Take the 2-minute tour ×
Stack Overflow is a question and answer site for professional and enthusiast programmers. It's 100% free, no registration required.

I am working with a StringWriter which I am passing to a method to write values in a foreach loop. I believe this is causing the generation of two warnings:

CA2000 : Microsoft.Reliability : In method 'ToCsvService.ToCsv()', object 'sw' is not disposed along all exception paths. Call System.IDisposable.Dispose on object 'sw' before all references to it are out of scope.

and

CA2202 : Microsoft.Usage : Object 'sw' can be disposed more than once in method 'ToCsvService.ToCsv()'. To avoid generating a System.ObjectDisposedException you should not call Dispose more than one time on an object.

public string ToCsv()
{
    IEnumerable<string> props = GetProperties();
    StringWriter sw = new StringWriter(); // first warning here
    sw.WriteLine(GetHeadings(props));
    WriteValues(props, sw);

    sw.Close();
    string returnCsv = sw.ToString();
    sw.Dispose(); // second warning here

    return returnCsv;
}

I've left out GetProperties() from the list of methods called as it didn't seem pertinent.

private string GetHeadings(IEnumerable<string> props)
{
    string headings = String.Join(",",
        props.Select(prop =>
            _headings.ContainsKey(prop) ? _headings[prop] : prop));

    return headings;
}

private void WriteValues(IEnumerable<string> props, StringWriter sw)
{
    foreach (object obj in _collection)
    {
        var x = obj.GetType().GetProperties()
            .Where(pi => props.Contains(pi.Name))
            .Select(pi =>
                _format.ContainsKey(pi.Name)
                ? String.Format("{0:" + _format[pi.Name] + "}",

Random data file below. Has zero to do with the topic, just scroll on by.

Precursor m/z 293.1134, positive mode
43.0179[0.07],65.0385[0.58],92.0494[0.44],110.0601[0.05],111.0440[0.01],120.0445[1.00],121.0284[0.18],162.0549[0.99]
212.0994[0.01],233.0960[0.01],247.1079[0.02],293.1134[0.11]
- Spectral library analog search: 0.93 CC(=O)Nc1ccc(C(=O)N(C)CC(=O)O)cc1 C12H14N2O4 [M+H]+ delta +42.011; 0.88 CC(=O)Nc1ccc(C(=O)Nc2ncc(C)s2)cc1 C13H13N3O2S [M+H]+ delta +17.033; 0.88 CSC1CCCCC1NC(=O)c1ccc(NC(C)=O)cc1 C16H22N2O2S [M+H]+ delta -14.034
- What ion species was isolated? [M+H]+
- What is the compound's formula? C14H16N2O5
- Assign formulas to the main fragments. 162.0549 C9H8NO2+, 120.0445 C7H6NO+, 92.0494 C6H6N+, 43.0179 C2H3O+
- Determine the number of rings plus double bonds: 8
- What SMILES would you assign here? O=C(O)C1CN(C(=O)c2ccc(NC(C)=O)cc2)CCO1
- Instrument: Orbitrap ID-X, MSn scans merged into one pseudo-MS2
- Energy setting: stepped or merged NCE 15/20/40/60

pi.GetGetMethod().Invoke(obj, null))
                : pi.GetGetMethod().Invoke(obj, null).ToString());

        string values = String.Join<string>(",", x);

        sw.WriteLine(values);
    }
}

Why are these warnings being generated?

share|improve this question

2 Answers 2

up vote 10 down vote accepted

Your code allows for the possibility that a thrown exception causes execution to skip over the statement that closes your StringWriter. You want to ensure that, before an exception causes execution to leave ToCSV, you close sw.

The easiest way to handle this is with a using block. An object constructed within a using clause is guaranteed to be disposed before the scope of the block is exited:

public string ToCsv()
{
    IEnumerable<string> props = GetProperties();
    using (StringWriter sw = new StringWriter())
    {
        sw.WriteLine(GetHeadings(props));
        WriteValues(props, sw);
        return sw.ToString();
    }
}

Note that you don't need to call both Close and Dispose on the StringWriter. Just Dispose is enough.

In general, you'll want to wrap a using block around the creation and use of all objects that implement IDisposable (as StringWriter does). That'll ensure that, no matter what exceptions get thrown, the object is always disposed of properly.

share|improve this answer
    
Since it's guaranteed to be disposed I am guessing that's why you don't have a sw.Close(). –  ahsteele Sep 24 '10 at 0:46
    
@ahsteele: yes. Dispose will call Close. –  Michael Petrotta Sep 24 '10 at 0:55

The second warning is because StringWriter.Close() calls StringWriter.Dispose(), http://msdn.microsoft.com/en-us/library/system.io.stringwriter.close.aspx , so you are calling Dispose twice.

The first warning is because if there is an exception after you new StringWriter() you don't have any catch statements to call Dispose on it. I would suggest rewriting your code to be

using (StringWriter sw = new StringWriter()) { 
    sw.WriteLine(GetHeadings(props));
    WriteValues(props, sw);
    return sw.ToString();
}
share|improve this answer

Your Answer

 
discard

By posting your answer, you agree to the privacy policy and terms of service.

Not the answer you're looking for? Browse other questions tagged or ask your own question.